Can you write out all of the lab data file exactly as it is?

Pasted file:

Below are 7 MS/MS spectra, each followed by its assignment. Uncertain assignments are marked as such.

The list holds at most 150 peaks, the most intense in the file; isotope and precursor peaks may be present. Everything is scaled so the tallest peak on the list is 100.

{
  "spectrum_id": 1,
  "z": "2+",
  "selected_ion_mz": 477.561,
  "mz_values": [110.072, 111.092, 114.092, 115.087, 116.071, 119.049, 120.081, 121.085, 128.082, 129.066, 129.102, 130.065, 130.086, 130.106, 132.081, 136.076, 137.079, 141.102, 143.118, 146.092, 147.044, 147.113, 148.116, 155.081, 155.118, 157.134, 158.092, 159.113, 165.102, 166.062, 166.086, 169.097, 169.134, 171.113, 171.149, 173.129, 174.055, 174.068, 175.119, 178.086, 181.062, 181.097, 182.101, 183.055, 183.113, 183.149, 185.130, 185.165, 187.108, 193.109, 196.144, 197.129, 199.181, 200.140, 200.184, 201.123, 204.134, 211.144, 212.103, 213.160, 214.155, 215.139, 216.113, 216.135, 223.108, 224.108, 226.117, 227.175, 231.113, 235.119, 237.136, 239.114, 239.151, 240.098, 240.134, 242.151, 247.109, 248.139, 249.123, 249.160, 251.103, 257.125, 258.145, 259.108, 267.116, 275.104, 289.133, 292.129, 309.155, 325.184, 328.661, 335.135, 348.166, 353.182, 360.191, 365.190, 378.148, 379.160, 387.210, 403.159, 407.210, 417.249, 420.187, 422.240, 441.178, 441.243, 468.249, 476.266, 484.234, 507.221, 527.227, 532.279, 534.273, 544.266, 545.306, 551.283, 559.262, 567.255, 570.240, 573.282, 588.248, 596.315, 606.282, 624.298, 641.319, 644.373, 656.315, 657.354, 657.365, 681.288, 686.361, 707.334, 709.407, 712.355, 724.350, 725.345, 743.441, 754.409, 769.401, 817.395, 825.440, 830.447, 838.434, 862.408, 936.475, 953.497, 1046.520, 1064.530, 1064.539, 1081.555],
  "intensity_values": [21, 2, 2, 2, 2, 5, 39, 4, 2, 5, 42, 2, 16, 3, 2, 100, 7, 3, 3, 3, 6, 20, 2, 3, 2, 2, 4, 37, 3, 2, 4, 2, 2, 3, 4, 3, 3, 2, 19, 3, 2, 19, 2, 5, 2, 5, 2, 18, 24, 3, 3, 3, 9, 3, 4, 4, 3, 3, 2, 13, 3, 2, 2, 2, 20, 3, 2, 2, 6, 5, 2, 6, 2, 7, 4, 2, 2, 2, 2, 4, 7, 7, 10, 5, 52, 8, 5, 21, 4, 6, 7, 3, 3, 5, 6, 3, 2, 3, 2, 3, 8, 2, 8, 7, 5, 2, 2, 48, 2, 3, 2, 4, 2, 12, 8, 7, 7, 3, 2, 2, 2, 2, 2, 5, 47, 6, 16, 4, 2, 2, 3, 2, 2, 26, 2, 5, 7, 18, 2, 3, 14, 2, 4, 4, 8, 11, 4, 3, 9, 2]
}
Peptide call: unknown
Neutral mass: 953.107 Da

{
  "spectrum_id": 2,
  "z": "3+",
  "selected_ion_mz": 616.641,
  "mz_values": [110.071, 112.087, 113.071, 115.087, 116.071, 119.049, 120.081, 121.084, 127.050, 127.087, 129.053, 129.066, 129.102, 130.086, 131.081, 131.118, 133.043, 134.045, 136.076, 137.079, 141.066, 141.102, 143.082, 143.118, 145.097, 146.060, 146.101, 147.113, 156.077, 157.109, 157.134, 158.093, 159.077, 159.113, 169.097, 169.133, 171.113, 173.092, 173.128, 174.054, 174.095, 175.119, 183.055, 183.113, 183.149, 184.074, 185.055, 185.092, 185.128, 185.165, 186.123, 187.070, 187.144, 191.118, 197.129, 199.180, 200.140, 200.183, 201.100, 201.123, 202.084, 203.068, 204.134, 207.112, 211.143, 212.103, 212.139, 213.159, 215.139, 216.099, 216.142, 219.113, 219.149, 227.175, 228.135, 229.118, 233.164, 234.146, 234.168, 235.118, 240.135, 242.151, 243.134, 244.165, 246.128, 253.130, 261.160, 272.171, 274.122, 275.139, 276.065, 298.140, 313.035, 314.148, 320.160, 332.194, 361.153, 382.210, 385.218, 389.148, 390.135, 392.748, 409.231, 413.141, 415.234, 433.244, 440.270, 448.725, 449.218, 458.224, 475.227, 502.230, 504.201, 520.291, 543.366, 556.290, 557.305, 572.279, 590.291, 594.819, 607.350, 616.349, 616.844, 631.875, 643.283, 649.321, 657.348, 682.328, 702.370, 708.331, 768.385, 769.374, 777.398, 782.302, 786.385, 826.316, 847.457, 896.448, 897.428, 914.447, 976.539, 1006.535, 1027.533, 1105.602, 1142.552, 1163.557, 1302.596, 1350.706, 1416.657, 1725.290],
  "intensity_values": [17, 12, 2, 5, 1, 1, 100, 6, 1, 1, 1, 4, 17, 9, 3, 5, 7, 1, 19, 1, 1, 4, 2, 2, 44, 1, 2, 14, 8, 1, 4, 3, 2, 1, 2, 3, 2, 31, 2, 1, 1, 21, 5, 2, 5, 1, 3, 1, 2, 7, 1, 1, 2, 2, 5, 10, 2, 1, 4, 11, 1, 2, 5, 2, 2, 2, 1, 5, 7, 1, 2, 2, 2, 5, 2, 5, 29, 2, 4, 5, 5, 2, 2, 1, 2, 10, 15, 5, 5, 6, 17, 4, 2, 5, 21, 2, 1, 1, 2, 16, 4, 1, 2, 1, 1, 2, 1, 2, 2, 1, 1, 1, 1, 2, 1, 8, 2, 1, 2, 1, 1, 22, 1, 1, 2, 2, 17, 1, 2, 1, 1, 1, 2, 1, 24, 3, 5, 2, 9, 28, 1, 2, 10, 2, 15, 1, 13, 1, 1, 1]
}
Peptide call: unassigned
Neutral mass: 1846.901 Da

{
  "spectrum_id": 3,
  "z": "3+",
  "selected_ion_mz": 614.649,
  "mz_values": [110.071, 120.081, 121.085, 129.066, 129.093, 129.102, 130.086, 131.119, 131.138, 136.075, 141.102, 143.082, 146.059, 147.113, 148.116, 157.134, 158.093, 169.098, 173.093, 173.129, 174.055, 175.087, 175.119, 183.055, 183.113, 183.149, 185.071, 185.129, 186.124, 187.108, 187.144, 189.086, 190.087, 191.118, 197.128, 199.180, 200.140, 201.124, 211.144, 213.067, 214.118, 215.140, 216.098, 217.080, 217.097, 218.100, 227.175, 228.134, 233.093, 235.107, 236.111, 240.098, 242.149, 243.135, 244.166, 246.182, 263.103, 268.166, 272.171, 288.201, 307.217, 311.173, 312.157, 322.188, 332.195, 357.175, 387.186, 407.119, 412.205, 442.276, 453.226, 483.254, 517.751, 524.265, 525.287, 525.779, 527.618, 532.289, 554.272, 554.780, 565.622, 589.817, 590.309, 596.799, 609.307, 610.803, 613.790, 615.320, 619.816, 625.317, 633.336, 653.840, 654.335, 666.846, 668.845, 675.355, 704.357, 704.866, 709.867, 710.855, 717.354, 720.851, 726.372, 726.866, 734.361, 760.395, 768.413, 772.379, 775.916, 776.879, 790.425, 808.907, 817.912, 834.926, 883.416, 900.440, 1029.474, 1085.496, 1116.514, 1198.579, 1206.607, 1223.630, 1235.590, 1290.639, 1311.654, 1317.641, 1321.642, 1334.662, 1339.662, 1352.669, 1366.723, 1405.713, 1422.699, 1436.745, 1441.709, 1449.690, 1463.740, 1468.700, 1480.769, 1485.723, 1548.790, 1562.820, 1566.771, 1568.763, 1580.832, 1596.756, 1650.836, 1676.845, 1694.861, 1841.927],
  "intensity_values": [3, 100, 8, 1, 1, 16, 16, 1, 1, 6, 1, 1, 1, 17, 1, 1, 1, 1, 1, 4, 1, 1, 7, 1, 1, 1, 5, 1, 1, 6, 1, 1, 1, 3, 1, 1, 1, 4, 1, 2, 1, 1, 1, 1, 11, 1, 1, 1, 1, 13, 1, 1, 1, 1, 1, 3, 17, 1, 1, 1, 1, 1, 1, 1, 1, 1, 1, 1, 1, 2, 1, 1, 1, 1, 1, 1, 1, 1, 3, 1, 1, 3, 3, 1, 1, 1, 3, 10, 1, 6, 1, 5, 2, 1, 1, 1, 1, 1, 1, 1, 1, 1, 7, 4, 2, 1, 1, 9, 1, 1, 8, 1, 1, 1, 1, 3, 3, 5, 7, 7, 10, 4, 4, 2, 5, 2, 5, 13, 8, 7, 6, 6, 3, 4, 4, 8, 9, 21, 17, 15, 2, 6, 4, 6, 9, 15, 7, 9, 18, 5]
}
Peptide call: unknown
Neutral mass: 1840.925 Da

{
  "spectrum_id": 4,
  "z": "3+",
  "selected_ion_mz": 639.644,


Below are 7 MS/MS spectra, each followed by its assignment. Uncertain assignments are marked as such.

The list holds at most 150 peaks, the most intense in the file; isotope and precursor peaks may be present. Everything is scaled so the tallest peak on the list is 100.

{
  "spectrum_id": 1,
  "z": "2+",
  "selected_ion_mz": 477.561,
  "mz_values": [110.072, 111.092, 114.092, 115.087, 116.071, 119.049, 120.081, 121.085, 128.082, 129.066, 129.102, 130.065, 130.086, 130.106, 132.081, 136.076, 137.079, 141.102, 143.118, 146.092, 147.044, 147.113, 148.116, 155.081, 155.118, 157.134, 158.092, 159.113, 165.102, 166.062, 166.086, 169.097, 169.134, 171.113, 171.149, 173.129, 174.055, 174.068, 175.119, 178.086, 181.062, 181.097, 182.101, 183.055, 183.113, 183.149, 185.130, 185.165, 187.108, 193.109, 196.144, 197.129, 199.181, 200.140, 200.184, 201.123, 204.134, 211.144, 212.103, 213.160, 214.155, 215.139, 216.113, 216.135, 223.108, 224.108, 226.117, 227.175, 231.113, 235.119, 237.136, 239.114, 239.151, 240.098, 240.134, 242.151, 247.109, 248.139, 249.123, 249.160, 251.103, 257.125, 258.145, 259.108, 267.116, 275.104, 289.133, 292.129, 309.155, 325.184, 328.661, 335.135, 348.166, 353.182, 360.191, 365.190, 378.148, 379.160, 387.210, 403.159, 407.210, 417.249, 420.187, 422.240, 441.178, 441.243, 468.249, 476.266, 484.234, 507.221, 527.227, 532.279, 534.273, 544.266, 545.306, 551.283, 559.262, 567.255, 570.240, 573.282, 588.248, 596.315, 606.282, 624.298, 641.319, 644.373, 656.315, 657.354, 657.365, 681.288, 686.361, 707.334, 709.407, 712.355, 724.350, 725.345, 743.441, 754.409, 769.401, 817.395, 825.440, 830.447, 838.434, 862.408, 936.475, 953.497, 1046.520, 1064.530, 1064.539, 1081.555],
  "intensity_values": [21, 2, 2, 2, 2, 5, 39, 4, 2, 5, 42, 2, 16, 3, 2, 100, 7, 3, 3, 3, 6, 20, 2, 3, 2, 2, 4, 37, 3, 2, 4, 2, 2, 3, 4, 3, 3, 2, 19, 3, 2, 19, 2, 5, 2, 5, 2, 18, 24, 3, 3, 3, 9, 3, 4, 4, 3, 3, 2, 13, 3, 2, 2, 2, 20, 3, 2, 2, 6, 5, 2, 6, 2, 7, 4, 2, 2, 2, 2, 4, 7, 7, 10, 5, 52, 8, 5, 21, 4, 6, 7, 3, 3, 5, 6, 3, 2, 3, 2, 3, 8, 2, 8, 7, 5, 2, 2, 48, 2, 3, 2, 4, 2, 12, 8, 7, 7, 3, 2, 2, 2, 2, 2, 5, 47, 6, 16, 4, 2, 2, 3, 2, 2, 26, 2, 5, 7, 18, 2, 3, 14, 2, 4, 4, 8, 11, 4, 3, 9, 2]
}
Peptide call: unknown
Neutral mass: 953.107 Da

{
  "spectrum_id": 2,
  "z": "3+",
  "selected_ion_mz": 616.641,
  "mz_values": [110.071, 112.087, 113.071, 115.087, 116.071, 119.049, 120.081, 121.084, 127.050, 127.087, 129.053, 129.066, 129.102, 130.086, 131.081, 131.118, 133.043, 134.045, 136.076, 137.079, 141.066, 141.102, 143.082, 143.118, 145.097, 146.060, 146.101, 147.113, 156.077, 157.109, 157.134, 158.093, 159.077, 159.113, 169.097, 169.133, 171.113, 173.092, 173.128, 174.054, 174.095, 175.119, 183.055, 183.113, 183.149, 184.074, 185.055, 185.092, 185.128, 185.165, 186.123, 187.070, 187.144, 191.118, 197.129, 199.180, 200.140, 200.183, 201.100, 201.123, 202.084, 203.068, 204.134, 207.112, 211.143, 212.103, 212.139, 213.159, 215.139, 216.099, 216.142, 219.113, 219.149, 227.175, 228.135, 229.118, 233.164, 234.146, 234.168, 235.118, 240.135, 242.151, 243.134, 244.165, 246.128, 253.130, 261.160, 272.171, 274.122, 275.139, 276.065, 298.140, 313.035, 314.148, 320.160, 332.194, 361.153, 382.210, 385.218, 389.148, 390.135, 392.748, 409.231, 413.141, 415.234, 433.244, 440.270, 448.725, 449.218, 458.224, 475.227, 502.230, 504.201, 520.291, 543.366, 556.290, 557.305, 572.279, 590.291, 594.819, 607.350, 616.349, 616.844, 631.875, 643.283, 649.321, 657.348, 682.328, 702.370, 708.331, 768.385, 769.374, 777.398, 782.302, 786.385, 826.316, 847.457, 896.448, 897.428, 914.447, 976.539, 1006.535, 1027.533, 1105.602, 1142.552, 1163.557, 1302.596, 1350.706, 1416.657, 1725.290],
  "intensity_values": [17, 12, 2, 5, 1, 1, 100, 6, 1, 1, 1, 4, 17, 9, 3, 5, 7, 1, 19, 1, 1, 4, 2, 2, 44, 1, 2, 14, 8, 1, 4, 3, 2, 1, 2, 3, 2, 31, 2, 1, 1, 21, 5, 2, 5, 1, 3, 1, 2, 7, 1, 1, 2, 2, 5, 10, 2, 1, 4, 11, 1, 2, 5, 2, 2, 2, 1, 5, 7, 1, 2, 2, 2, 5, 2, 5, 29, 2, 4, 5, 5, 2, 2, 1, 2, 10, 15, 5, 5, 6, 17, 4, 2, 5, 21, 2, 1, 1, 2, 16, 4, 1, 2, 1, 1, 2, 1, 2, 2, 1, 1, 1, 1, 2, 1, 8, 2, 1, 2, 1, 1, 22, 1, 1, 2, 2, 17, 1, 2, 1, 1, 1, 2, 1, 24, 3, 5, 2, 9, 28, 1, 2, 10, 2, 15, 1, 13, 1, 1, 1]
}
Peptide call: unassigned
Neutral mass: 1846.901 Da

{
  "spectrum_id": 3,
  "z": "3+",
  "selected_ion_mz": 614.649,
  "mz_values": [110.071, 120.081, 121.085, 129.066, 129.093, 129.102, 130.086, 131.119, 131.138, 136.075, 141.102, 143.082, 146.059, 147.113, 148.116, 157.134, 158.093, 169.098, 173.093, 173.129, 174.055, 175.087, 175.119, 183.055, 183.113, 183.149, 185.071, 185.129, 186.124, 187.108, 187.144, 189.086, 190.087, 191.118, 197.128, 199.180, 200.140, 201.124, 211.144, 213.067, 214.118, 215.140, 216.098, 217.080, 217.097, 218.100, 227.175, 228.134, 233.093, 235.107, 236.111, 240.098, 242.149, 243.135, 244.166, 246.182, 263.103, 268.166, 272.171, 288.201, 307.217, 311.173, 312.157, 322.188, 332.195, 357.175, 387.186, 407.119, 412.205, 442.276, 453.226, 483.254, 517.751, 524.265, 525.287, 525.779, 527.618, 532.289, 554.272, 554.780, 565.622, 589.817, 590.309, 596.799, 609.307, 610.803, 613.790, 615.320, 619.816, 625.317, 633.336, 653.840, 654.335, 666.846, 668.845, 675.355, 704.357, 704.866, 709.867, 710.855, 717.354, 720.851, 726.372, 726.866, 734.361, 760.395, 768.413, 772.379, 775.916, 776.879, 790.425, 808.907, 817.912, 834.926, 883.416, 900.440, 1029.474, 1085.496, 1116.514, 1198.579, 1206.607, 1223.630, 1235.590, 1290.639, 1311.654, 1317.641, 1321.642, 1334.662, 1339.662, 1352.669, 1366.723, 1405.713, 1422.699, 1436.745, 1441.709, 1449.690, 1463.740, 1468.700, 1480.769, 1485.723, 1548.790, 1562.820, 1566.771, 1568.763, 1580.832, 1596.756, 1650.836, 1676.845, 1694.861, 1841.927],
  "intensity_values": [3, 100, 8, 1, 1, 16, 16, 1, 1, 6, 1, 1, 1, 17, 1, 1, 1, 1, 1, 4, 1, 1, 7, 1, 1, 1, 5, 1, 1, 6, 1, 1, 1, 3, 1, 1, 1, 4, 1, 2, 1, 1, 1, 1, 11, 1, 1, 1, 1, 13, 1, 1, 1, 1, 1, 3, 17, 1, 1, 1, 1, 1, 1, 1, 1, 1, 1, 1, 1, 2, 1, 1, 1, 1, 1, 1, 1, 1, 3, 1, 1, 3, 3, 1, 1, 1, 3, 10, 1, 6, 1, 5, 2, 1, 1, 1, 1, 1, 1, 1, 1, 1, 7, 4, 2, 1, 1, 9, 1, 1, 8, 1, 1, 1, 1, 3, 3, 5, 7, 7, 10, 4, 4, 2, 5, 2, 5, 13, 8, 7, 6, 6, 3, 4, 4, 8, 9, 21, 17, 15, 2, 6, 4, 6, 9, 15, 7, 9, 18, 5]
}
Peptide call: unknown
Neutral mass: 1840.925 Da

{
  "spectrum_id": 4,
  "z": "3+",
  "selected_ion_mz": 639.644,